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Education Desk
The Education Desk is our education blog focusing on key areas of news coverage important to the state and its improvement. Evidence of public policy performance and impact will be reported and analyzed. We encourage you to engage in commenting and discussing the coverage of education from pre-natal to Higher Ed.Dusty Rhodes curates this blog that will provide follow-up to full-length stories, links to other reports of interest, statistics, and conversations with you about the issues and stories.About - Additional Education Coverage00000179-2419-d250-a579-e41d385d0000

Education Desk: MAP Pitched As Pro-Business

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Dusty Rhodes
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WUIS/Illinois Issues

As college students wrap up the fall semester, there is still a lot of uncertainty for the coming months. Those low-income student who rely on the Monetary Award Program to pay for tuition have no guarantee the money will arrive. Most colleges and universities have been fronting the money for their students, but even the University of Illinois has warned MAP recipients they may have to repay their grants if the budget impasse drags on through the spring semester.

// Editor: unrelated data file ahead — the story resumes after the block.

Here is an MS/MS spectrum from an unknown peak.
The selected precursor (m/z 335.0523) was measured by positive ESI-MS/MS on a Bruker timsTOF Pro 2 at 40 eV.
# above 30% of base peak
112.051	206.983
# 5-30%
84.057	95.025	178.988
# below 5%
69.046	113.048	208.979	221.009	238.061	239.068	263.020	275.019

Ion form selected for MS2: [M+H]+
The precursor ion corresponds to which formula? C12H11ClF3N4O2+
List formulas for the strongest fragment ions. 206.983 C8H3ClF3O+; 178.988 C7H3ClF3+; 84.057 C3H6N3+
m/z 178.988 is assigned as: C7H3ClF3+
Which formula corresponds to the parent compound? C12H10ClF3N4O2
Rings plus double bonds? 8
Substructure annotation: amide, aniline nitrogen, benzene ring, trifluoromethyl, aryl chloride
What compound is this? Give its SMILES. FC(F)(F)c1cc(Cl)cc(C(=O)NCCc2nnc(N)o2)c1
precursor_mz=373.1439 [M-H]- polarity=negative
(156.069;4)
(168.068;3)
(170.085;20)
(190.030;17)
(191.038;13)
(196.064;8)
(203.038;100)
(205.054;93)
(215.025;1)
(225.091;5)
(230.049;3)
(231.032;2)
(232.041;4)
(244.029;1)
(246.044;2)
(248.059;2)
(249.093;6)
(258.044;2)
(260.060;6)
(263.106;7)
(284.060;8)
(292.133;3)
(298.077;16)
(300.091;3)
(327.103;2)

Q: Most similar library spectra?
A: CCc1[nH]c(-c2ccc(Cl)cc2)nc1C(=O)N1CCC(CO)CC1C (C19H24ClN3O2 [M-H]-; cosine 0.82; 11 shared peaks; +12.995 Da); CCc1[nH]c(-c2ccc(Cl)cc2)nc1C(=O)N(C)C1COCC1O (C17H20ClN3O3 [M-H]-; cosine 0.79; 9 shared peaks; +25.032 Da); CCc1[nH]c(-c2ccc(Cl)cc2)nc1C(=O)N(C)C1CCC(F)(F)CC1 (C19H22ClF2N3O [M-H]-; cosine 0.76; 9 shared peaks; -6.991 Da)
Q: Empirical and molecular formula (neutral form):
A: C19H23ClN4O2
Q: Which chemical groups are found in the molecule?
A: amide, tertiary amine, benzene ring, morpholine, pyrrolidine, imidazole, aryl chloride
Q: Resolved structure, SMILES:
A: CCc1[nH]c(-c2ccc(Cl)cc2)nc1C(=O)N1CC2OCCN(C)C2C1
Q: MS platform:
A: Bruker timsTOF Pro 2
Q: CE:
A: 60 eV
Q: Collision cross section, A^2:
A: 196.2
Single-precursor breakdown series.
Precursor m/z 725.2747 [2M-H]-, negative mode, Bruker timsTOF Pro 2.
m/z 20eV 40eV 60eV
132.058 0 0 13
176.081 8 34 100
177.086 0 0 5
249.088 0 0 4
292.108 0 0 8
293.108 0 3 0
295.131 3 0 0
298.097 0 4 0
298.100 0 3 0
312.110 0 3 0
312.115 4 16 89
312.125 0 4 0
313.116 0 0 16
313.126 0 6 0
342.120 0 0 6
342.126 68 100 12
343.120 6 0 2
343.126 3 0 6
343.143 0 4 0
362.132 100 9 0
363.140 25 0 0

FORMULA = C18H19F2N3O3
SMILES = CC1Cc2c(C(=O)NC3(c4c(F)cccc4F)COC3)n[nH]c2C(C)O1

Steve Stadelman, a Democratic state senator from Rockford, says a measure pending in the Illinois House would approve the funds. He wants lawmakers to consider MAP grants not as a cost but rather as a business investment.

"In the Rockford area, for example, we have a huge issue regarding educational attainment," Stadelman says. "We have below-average number of adults who have college degrees. That makes us less competitive, that makes us less-attractive for businesses staying, and attracting new businesses." 

The Senate already passed the measure.   At this time, the House isn’t scheduled to return to the statehouse until January.   

"I look at this as an economic development issue," Stadelman says. "So much of what we're debating down here is about the economy and ways to improve the business climate, right? I think making sure students have access to higher education is an economic development issue." 

 

After a long career in newspapers (Dallas Observer, The Dallas Morning News, Anchorage Daily News, Illinois Times), Dusty returned to school to get a master's degree in multimedia journalism. She began work as Education Desk reporter at NPR Illinois in September 2014.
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